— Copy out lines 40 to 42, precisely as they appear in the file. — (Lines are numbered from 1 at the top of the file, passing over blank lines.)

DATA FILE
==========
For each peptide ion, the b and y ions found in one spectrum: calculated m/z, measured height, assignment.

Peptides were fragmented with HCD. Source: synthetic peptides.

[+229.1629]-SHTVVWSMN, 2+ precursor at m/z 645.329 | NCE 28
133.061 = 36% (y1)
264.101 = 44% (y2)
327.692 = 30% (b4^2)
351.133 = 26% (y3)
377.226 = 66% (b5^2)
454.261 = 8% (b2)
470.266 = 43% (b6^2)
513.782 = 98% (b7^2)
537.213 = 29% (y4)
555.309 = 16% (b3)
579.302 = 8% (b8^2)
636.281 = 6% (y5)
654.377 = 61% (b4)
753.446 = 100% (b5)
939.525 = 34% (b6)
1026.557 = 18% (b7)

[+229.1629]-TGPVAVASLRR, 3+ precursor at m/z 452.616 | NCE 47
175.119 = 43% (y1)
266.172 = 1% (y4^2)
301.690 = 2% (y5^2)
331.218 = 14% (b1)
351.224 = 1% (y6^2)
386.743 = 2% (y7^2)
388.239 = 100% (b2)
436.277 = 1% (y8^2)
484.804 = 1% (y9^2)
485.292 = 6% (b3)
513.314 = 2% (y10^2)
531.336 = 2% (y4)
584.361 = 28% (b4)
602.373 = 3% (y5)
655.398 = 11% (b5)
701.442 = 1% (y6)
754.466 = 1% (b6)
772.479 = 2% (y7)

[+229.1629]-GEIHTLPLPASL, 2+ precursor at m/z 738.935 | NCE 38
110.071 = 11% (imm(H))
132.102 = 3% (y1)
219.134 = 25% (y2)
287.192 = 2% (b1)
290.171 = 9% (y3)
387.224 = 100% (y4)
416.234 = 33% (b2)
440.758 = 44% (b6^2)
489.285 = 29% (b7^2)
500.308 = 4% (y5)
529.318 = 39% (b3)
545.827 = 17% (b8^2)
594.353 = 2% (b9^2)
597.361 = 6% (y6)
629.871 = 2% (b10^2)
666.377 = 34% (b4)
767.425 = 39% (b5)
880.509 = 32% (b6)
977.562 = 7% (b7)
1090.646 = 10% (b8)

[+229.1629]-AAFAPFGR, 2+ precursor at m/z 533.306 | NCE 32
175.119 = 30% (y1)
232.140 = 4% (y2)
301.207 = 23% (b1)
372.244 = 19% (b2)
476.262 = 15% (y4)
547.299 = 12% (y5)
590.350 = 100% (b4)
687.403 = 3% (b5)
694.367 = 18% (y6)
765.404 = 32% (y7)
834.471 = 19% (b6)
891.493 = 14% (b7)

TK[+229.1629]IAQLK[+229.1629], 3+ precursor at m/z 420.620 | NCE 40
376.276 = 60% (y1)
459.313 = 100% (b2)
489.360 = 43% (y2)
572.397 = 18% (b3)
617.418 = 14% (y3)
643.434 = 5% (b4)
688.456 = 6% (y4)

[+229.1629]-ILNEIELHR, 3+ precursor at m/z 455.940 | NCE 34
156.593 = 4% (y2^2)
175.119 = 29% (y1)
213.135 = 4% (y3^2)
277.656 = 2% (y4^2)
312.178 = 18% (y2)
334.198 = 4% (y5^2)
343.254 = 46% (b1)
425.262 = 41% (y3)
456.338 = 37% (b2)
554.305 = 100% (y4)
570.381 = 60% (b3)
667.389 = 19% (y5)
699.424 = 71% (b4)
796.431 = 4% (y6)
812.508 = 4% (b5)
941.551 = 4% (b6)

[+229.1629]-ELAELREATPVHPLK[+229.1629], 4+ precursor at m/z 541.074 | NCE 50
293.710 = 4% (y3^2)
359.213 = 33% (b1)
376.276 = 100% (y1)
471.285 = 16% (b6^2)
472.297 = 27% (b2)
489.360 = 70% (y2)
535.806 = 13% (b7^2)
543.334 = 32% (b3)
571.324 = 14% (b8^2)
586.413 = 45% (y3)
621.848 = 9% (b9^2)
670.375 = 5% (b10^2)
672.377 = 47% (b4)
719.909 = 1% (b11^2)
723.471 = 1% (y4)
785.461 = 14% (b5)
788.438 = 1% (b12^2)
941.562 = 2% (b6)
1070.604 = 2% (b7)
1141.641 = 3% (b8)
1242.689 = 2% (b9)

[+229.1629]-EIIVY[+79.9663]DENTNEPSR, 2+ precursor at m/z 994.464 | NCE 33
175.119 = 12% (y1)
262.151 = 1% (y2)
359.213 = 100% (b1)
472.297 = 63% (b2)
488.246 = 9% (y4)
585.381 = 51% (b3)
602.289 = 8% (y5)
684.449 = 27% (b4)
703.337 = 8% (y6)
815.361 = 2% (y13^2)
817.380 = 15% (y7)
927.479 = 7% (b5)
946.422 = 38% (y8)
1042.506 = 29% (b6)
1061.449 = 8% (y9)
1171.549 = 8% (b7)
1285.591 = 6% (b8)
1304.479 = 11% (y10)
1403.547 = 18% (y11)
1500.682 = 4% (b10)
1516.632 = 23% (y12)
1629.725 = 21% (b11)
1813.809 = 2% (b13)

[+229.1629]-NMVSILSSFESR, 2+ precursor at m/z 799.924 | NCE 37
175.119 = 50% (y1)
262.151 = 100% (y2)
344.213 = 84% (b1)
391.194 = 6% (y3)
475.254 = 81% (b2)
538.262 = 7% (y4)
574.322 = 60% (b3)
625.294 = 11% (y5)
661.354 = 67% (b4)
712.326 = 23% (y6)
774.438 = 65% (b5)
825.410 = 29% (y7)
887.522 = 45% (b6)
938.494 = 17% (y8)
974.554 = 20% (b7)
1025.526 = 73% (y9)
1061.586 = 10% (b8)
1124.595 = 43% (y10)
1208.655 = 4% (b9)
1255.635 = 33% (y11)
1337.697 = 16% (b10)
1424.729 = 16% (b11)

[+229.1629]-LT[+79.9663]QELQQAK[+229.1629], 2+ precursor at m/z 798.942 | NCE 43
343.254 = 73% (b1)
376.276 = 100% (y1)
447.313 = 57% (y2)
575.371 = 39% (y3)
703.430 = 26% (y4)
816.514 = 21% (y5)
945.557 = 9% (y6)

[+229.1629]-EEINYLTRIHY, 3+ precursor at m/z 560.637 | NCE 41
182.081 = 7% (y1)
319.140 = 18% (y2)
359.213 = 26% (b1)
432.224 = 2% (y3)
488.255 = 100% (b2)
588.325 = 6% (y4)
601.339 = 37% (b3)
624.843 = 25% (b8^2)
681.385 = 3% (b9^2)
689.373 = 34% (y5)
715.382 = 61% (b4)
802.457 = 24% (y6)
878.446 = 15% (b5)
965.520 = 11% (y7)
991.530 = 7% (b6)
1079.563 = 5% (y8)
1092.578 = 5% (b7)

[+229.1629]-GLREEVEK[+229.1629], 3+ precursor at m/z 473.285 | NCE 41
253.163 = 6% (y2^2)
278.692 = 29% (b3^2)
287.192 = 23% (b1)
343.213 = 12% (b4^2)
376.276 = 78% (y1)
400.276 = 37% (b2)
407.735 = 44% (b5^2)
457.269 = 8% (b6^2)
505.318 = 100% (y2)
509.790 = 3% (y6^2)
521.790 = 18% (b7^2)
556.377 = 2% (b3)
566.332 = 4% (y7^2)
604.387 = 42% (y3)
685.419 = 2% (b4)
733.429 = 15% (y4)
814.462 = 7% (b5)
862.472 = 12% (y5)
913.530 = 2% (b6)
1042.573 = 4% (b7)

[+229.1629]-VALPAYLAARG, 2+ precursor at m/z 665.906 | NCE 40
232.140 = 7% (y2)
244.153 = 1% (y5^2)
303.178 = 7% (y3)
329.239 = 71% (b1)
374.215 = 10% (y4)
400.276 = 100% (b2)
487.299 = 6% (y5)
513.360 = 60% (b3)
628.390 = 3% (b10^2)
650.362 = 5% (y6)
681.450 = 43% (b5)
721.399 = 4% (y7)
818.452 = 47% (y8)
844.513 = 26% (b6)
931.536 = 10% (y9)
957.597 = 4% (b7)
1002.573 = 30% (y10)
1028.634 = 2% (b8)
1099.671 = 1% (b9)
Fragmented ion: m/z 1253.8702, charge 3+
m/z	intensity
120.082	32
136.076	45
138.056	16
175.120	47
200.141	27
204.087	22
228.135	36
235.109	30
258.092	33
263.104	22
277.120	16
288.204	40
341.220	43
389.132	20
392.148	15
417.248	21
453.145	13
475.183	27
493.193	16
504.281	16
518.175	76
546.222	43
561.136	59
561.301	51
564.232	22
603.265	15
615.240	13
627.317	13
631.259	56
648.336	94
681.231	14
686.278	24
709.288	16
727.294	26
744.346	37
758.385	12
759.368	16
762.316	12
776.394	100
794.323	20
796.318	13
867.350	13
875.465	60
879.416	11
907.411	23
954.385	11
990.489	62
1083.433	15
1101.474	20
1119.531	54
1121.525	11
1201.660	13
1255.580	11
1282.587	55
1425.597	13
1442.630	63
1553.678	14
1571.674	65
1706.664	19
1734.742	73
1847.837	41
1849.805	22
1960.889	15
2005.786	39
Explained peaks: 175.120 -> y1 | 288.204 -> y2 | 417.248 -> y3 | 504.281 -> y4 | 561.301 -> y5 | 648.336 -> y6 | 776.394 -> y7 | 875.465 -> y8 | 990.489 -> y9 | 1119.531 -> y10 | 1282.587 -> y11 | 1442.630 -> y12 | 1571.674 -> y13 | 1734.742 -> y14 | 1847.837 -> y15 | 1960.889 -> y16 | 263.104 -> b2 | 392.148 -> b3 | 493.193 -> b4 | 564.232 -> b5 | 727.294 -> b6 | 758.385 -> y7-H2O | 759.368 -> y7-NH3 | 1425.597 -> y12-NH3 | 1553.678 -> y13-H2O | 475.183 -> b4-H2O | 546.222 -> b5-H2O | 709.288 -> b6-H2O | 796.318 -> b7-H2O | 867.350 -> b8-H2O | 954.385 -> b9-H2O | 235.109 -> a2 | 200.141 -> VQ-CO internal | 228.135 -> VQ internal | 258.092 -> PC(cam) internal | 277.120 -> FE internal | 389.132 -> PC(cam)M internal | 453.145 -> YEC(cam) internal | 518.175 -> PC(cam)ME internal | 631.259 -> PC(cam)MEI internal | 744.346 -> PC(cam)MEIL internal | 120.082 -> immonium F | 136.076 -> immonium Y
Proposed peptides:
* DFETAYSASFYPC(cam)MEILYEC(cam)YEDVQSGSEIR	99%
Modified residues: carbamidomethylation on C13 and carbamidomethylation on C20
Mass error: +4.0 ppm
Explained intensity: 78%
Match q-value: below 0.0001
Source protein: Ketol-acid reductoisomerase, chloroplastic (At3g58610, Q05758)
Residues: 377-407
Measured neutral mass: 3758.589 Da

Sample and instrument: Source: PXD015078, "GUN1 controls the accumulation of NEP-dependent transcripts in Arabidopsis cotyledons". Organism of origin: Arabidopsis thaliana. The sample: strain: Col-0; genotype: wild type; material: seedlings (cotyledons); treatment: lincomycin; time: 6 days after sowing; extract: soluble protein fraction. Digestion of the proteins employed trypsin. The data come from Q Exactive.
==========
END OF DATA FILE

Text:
110.071 = 11% (imm(H))
132.102 = 3% (y1)
219.134 = 25% (y2)